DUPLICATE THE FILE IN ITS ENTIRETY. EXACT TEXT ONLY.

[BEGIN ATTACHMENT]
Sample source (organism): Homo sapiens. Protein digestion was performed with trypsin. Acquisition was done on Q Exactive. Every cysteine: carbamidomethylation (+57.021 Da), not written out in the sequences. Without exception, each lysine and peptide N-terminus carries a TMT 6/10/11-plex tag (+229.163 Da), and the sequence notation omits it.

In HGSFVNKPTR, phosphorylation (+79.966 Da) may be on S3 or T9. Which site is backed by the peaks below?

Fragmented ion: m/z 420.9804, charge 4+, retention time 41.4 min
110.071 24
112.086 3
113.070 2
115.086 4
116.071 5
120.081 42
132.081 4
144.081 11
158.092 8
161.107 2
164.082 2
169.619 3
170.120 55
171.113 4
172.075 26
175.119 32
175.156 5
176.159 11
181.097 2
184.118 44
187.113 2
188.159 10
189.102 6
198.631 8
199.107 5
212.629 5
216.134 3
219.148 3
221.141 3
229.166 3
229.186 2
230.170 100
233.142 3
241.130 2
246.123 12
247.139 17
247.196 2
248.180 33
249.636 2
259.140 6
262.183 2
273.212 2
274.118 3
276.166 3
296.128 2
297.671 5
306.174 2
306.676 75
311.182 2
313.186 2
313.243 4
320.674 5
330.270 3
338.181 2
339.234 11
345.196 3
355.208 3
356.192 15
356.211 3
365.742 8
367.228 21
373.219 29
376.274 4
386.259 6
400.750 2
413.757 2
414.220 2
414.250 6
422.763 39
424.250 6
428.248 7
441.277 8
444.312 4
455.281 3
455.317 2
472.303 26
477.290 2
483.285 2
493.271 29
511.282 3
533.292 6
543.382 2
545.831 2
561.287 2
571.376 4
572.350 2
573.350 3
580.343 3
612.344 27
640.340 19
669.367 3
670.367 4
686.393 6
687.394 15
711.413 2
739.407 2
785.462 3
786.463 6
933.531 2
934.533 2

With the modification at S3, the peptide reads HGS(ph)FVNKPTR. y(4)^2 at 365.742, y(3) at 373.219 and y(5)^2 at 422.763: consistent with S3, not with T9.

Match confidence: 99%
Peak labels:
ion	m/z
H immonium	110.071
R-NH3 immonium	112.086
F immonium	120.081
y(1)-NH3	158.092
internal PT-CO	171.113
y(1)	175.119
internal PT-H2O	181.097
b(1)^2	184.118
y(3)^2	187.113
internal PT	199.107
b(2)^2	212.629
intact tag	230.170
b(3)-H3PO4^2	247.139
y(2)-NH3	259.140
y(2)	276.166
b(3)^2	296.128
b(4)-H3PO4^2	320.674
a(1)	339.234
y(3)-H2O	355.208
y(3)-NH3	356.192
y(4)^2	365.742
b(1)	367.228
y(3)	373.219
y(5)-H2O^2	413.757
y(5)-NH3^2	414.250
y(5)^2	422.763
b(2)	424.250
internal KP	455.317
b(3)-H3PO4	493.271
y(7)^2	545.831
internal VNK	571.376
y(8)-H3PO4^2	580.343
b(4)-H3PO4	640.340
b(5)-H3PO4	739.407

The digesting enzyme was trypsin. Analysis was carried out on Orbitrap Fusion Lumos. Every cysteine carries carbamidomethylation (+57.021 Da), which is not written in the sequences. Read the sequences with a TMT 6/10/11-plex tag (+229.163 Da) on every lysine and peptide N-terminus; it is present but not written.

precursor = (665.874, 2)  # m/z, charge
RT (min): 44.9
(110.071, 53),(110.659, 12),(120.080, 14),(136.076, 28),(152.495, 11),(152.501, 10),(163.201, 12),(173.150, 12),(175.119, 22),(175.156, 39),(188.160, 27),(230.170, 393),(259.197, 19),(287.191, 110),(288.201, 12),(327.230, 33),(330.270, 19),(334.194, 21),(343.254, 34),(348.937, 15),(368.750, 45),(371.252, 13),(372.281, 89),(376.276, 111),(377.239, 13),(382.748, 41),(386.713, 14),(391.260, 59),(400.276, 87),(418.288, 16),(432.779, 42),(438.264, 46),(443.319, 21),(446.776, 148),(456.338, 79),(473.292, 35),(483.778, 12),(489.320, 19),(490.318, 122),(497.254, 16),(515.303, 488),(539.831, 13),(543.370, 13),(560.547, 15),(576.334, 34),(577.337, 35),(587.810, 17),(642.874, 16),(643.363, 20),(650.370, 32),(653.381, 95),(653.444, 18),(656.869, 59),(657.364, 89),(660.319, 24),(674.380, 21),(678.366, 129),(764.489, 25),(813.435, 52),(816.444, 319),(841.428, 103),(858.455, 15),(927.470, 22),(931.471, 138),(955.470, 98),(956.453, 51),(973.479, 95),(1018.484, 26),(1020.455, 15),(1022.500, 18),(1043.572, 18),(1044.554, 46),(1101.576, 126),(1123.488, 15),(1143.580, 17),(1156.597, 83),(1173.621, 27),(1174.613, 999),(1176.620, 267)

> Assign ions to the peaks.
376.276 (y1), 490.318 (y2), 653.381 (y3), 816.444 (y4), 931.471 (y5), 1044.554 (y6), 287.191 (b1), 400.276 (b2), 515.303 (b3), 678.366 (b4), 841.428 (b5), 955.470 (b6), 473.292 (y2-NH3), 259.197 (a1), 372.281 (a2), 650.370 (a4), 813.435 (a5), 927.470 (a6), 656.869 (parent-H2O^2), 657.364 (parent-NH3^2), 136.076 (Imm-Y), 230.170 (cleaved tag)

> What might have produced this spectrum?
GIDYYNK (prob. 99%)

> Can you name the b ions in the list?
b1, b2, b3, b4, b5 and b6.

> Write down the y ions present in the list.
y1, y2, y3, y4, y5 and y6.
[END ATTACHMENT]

Sample source (organism): Homo sapiens. Protein digestion was performed with trypsin. Acquisition was done on Q Exactive. Every cysteine: carbamidomethylation (+57.021 Da), not written out in the sequences. Without exception, each lysine and peptide N-terminus carries a TMT 6/10/11-plex tag (+229.163 Da), and the sequence notation omits it.

In HGSFVNKPTR, phosphorylation (+79.966 Da) may be on S3 or T9. Which site is backed by the peaks below?

Fragmented ion: m/z 420.9804, charge 4+, retention time 41.4 min
110.071 24
112.086 3
113.070 2
115.086 4
116.071 5
120.081 42
132.081 4
144.081 11
158.092 8
161.107 2
164.082 2
169.619 3
170.120 55
171.113 4
172.075 26
175.119 32
175.156 5
176.159 11
181.097 2
184.118 44
187.113 2
188.159 10
189.102 6
198.631 8
199.107 5
212.629 5
216.134 3
219.148 3
221.141 3
229.166 3
229.186 2
230.170 100
233.142 3
241.130 2
246.123 12
247.139 17
247.196 2
248.180 33
249.636 2
259.140 6
262.183 2
273.212 2
274.118 3
276.166 3
296.128 2
297.671 5
306.174 2
306.676 75
311.182 2
313.186 2
313.243 4
320.674 5
330.270 3
338.181 2
339.234 11
345.196 3
355.208 3
356.192 15
356.211 3
365.742 8
367.228 21
373.219 29
376.274 4
386.259 6
400.750 2
413.757 2
414.220 2
414.250 6
422.763 39
424.250 6
428.248 7
441.277 8
444.312 4
455.281 3
455.317 2
472.303 26
477.290 2
483.285 2
493.271 29
511.282 3
533.292 6
543.382 2
545.831 2
561.287 2
571.376 4
572.350 2
573.350 3
580.343 3
612.344 27
640.340 19
669.367 3
670.367 4
686.393 6
687.394 15
711.413 2
739.407 2
785.462 3
786.463 6
933.531 2
934.533 2

With the modification at S3, the peptide reads HGS(ph)FVNKPTR. y(4)^2 at 365.742, y(3) at 373.219 and y(5)^2 at 422.763: consistent with S3, not with T9.

Match confidence: 99%
Peak labels:
ion	m/z
H immonium	110.071
R-NH3 immonium	112.086
F immonium	120.081
y(1)-NH3	158.092
internal PT-CO	171.113
y(1)	175.119
internal PT-H2O	181.097
b(1)^2	184.118
y(3)^2	187.113
internal PT	199.107
b(2)^2	212.629
intact tag	230.170
b(3)-H3PO4^2	247.139
y(2)-NH3	259.140
y(2)	276.166
b(3)^2	296.128
b(4)-H3PO4^2	320.674
a(1)	339.234
y(3)-H2O	355.208
y(3)-NH3	356.192
y(4)^2	365.742
b(1)	367.228
y(3)	373.219
y(5)-H2O^2	413.757
y(5)-NH3^2	414.250
y(5)^2	422.763
b(2)	424.250
internal KP	455.317
b(3)-H3PO4	493.271
y(7)^2	545.831
internal VNK	571.376
y(8)-H3PO4^2	580.343
b(4)-H3PO4	640.340
b(5)-H3PO4	739.407

The digesting enzyme was trypsin. Analysis was carried out on Orbitrap Fusion Lumos. Every cysteine carries carbamidomethylation (+57.021 Da), which is not written in the sequences. Read the sequences with a TMT 6/10/11-plex tag (+229.163 Da) on every lysine and peptide N-terminus; it is present but not written.

precursor = (665.874, 2)  # m/z, charge
RT (min): 44.9
(110.071, 53),(110.659, 12),(120.080, 14),(136.076, 28),(152.495, 11),(152.501, 10),(163.201, 12),(173.150, 12),(175.119, 22),(175.156, 39),(188.160, 27),(230.170, 393),(259.197, 19),(287.191, 110),(288.201, 12),(327.230, 33),(330.270, 19),(334.194, 21),(343.254, 34),(348.937, 15),(368.750, 45),(371.252, 13),(372.281, 89),(376.276, 111),(377.239, 13),(382.748, 41),(386.713, 14),(391.260, 59),(400.276, 87),(418.288, 16),(432.779, 42),(438.264, 46),(443.319, 21),(446.776, 148),(456.338, 79),(473.292, 35),(483.778, 12),(489.320, 19),(490.318, 122),(497.254, 16),(515.303, 488),(539.831, 13),(543.370, 13),(560.547, 15),(576.334, 34),(577.337, 35),(587.810, 17),(642.874, 16),(643.363, 20),(650.370, 32),(653.381, 95),(653.444, 18),(656.869, 59),(657.364, 89),(660.319, 24),(674.380, 21),(678.366, 129),(764.489, 25),(813.435, 52),(816.444, 319),(841.428, 103),(858.455, 15),(927.470, 22),(931.471, 138),(955.470, 98),(956.453, 51),(973.479, 95),(1018.484, 26),(1020.455, 15),(1022.500, 18),(1043.572, 18),(1044.554, 46),(1101.576, 126),(1123.488, 15),(1143.580, 17),(1156.597, 83),(1173.621, 27),(1174.613, 999),(1176.620, 267)

> Assign ions to the peaks.
376.276 (y1), 490.318 (y2), 653.381 (y3), 816.444 (y4), 931.471 (y5), 1044.554 (y6), 287.191 (b1), 400.276 (b2), 515.303 (b3), 678.366 (b4), 841.428 (b5), 955.470 (b6), 473.292 (y2-NH3), 259.197 (a1), 372.281 (a2), 650.370 (a4), 813.435 (a5), 927.470 (a6), 656.869 (parent-H2O^2), 657.364 (parent-NH3^2), 136.076 (Imm-Y), 230.170 (cleaved tag)

> What might have produced this spectrum?
GIDYYNK (prob. 99%)

> Can you name the b ions in the list?
b1, b2, b3, b4, b5 and b6.

> Write down the y ions present in the list.
y1, y2, y3, y4, y5 and y6.